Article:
You can pause, top-up and insure your monthly investments

The plain-vanilla SIP (systematic investment plan), which allows you to park a specific amount periodically in mutual funds, comes with added benefits and variants. Here are a few other things you can do with your regular SIPs.

Pause instalments



The economic sluggishness caused by the COVID-19 pandemic has resulted in job losses and pay cuts. The immediate reaction of many investors after such an event is to cancel their SIPs. Instead of doing so, you can pause your investments for a few months, till such time as your financial situation improves. “Investors can avail the SIP Pause facility by sending an email to the AMC, mentioning the folio number,” says Chintan Haria, Head Product Development & Strategy, ICICI Prudential AMC.

You can review your ‘pause’ decision later.

Top-up amounts



If you have a surplus and want to invest more when the markets are at low levels, you can top-up your SIP with additional sums. You don’t need to start a fresh SIP. This helps raise your investments in line with the rise in your income. Fund houses such as ICICI Prudential, Mirae, Axis and SBI offer this facility.

If you invest Rs 10000 in an equity fund, then at the end of seven years you will end up accumulating Rs 12.88 lakh, if the scheme delivers 12 per cent annually. However, if you raise your contribution by Rs 1000 a month at the end of each year, then you will take home Rs 16.16 lakh.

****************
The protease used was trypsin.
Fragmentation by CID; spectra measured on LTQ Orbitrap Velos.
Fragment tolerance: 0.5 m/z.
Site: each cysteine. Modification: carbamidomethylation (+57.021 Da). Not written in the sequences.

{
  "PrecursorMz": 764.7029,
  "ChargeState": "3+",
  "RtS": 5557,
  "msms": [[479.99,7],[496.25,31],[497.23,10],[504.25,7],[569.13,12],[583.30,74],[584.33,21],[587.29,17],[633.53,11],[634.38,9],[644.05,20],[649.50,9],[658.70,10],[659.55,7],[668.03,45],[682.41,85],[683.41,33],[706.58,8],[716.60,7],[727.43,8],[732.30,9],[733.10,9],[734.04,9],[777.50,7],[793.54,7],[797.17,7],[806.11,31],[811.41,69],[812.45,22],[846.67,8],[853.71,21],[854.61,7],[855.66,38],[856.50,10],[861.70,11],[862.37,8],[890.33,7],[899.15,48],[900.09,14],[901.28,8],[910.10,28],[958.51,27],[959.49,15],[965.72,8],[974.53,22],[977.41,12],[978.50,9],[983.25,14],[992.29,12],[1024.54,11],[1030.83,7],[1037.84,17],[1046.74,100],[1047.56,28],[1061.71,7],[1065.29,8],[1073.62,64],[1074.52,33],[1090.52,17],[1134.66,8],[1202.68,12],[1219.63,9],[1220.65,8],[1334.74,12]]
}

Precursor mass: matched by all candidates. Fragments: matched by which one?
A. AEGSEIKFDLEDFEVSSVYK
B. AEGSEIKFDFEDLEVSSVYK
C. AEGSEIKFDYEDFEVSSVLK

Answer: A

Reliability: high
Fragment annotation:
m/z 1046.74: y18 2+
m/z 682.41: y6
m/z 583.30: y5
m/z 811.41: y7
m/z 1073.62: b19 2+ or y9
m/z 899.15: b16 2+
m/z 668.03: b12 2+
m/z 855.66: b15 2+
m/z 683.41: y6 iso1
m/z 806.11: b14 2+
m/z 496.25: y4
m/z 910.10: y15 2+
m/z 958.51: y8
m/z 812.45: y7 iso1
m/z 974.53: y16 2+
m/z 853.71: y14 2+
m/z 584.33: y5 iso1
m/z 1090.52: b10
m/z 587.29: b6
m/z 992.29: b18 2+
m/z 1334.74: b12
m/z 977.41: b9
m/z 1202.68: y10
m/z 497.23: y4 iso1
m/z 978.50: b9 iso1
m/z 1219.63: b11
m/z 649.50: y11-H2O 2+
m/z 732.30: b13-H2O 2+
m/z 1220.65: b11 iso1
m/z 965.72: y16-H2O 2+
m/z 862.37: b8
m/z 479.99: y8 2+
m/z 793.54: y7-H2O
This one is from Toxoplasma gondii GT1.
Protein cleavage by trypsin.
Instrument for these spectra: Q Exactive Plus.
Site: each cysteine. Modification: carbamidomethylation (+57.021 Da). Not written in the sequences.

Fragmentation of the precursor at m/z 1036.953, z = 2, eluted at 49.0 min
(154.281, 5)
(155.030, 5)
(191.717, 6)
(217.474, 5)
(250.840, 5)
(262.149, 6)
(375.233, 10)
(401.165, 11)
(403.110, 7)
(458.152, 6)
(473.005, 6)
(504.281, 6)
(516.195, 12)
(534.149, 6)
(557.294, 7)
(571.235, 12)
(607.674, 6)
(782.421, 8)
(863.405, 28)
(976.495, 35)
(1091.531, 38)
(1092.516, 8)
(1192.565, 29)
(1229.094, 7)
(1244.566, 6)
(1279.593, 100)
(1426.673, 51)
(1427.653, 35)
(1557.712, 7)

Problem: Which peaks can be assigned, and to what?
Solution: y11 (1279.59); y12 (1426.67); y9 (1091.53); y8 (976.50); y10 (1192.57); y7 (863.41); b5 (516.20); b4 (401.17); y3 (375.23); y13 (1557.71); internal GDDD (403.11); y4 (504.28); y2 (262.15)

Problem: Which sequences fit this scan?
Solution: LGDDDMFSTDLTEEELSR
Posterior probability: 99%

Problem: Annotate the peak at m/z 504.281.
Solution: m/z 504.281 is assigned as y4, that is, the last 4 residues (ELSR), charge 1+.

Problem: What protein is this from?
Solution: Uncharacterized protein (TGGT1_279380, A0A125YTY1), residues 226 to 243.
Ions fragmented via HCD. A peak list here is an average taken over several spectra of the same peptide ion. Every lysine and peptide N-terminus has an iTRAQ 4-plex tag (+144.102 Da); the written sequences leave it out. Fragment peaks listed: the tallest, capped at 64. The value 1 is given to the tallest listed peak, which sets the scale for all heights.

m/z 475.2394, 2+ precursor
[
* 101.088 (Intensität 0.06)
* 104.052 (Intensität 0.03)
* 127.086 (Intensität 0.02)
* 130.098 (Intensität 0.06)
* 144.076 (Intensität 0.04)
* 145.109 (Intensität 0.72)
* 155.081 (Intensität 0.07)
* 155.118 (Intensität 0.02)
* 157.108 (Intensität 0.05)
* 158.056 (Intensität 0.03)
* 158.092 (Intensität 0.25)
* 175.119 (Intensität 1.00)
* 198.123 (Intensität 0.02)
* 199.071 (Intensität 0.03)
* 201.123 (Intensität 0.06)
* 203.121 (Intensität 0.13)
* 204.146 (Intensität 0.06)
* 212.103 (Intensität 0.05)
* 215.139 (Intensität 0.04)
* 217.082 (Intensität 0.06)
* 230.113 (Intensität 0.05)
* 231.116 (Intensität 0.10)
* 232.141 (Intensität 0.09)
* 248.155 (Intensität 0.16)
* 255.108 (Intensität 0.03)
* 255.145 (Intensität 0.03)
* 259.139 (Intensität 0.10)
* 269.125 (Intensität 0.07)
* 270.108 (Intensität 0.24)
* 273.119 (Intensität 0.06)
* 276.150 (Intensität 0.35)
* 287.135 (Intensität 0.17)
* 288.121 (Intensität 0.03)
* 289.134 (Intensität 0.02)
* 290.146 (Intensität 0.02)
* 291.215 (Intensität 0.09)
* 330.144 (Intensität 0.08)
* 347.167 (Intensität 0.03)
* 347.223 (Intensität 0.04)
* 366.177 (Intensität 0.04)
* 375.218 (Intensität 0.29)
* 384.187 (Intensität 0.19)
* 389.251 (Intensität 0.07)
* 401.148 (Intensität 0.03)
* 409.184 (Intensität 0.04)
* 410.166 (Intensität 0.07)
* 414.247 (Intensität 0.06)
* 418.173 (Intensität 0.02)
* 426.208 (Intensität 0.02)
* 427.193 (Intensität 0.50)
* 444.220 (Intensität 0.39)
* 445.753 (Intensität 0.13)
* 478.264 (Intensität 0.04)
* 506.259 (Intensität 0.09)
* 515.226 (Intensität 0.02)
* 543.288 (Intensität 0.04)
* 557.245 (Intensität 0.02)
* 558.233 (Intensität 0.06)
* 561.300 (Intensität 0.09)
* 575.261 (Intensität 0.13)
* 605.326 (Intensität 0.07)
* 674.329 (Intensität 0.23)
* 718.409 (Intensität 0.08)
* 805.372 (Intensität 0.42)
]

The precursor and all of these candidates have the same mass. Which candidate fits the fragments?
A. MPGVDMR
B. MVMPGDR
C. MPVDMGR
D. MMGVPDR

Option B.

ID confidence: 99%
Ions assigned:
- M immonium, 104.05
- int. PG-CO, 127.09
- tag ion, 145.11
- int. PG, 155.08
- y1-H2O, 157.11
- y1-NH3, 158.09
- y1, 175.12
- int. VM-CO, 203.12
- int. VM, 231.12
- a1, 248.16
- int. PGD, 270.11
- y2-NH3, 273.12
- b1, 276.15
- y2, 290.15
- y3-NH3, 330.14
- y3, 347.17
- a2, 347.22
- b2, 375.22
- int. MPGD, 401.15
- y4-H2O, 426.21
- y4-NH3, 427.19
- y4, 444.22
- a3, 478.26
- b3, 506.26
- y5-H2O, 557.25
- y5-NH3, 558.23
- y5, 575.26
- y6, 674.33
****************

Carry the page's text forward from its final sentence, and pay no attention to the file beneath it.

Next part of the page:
Insuring contributions

Fund houses such as ICICI, Aditya Birla Sun Life, PGIM, Nippon and Axis offer insurance cover to investors. The investor need not spend any additional amounts for the insurance cover. The cover is linked to the SIP amount. The insurance amount depends on the monthly sum and time horizon of the SIP.



“Availability of insurance cannot be the sole factor to sign up for an SIP,” says Harshad Chetanwala, Certified Financial Planner and co-founder of MyWealthGrowth. The scheme’s mandate, risk profile and suitability for your goal are key considerations.

Each SIP carries a separate exit load

Each SIP instalment is treated as a fresh investment. For example, in an equity linked savings scheme (ELSS), each investment needs to complete the three-year lock-in. When the units allotted to you in the first SIP instalment complete three years, you can sell them.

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Exit loads are charged on mutual fund schemes for selling units early. So, if a scheme charges 0.5 per cent if you exit before six months, then each SIP instalment is subject to this rule.

Understanding the tax treatment



There is long-term capital gains (LTCG) tax to be paid. Long-term is defined as one year for equity funds and three years for debt, gold, international schemes. Each SIP needs to complete this threshold. If some units of an equity fund are sold before completing one year, then your gains are taxed at 15 per cent. Gains from units held for more than one year are taxed at 10 per cent.

 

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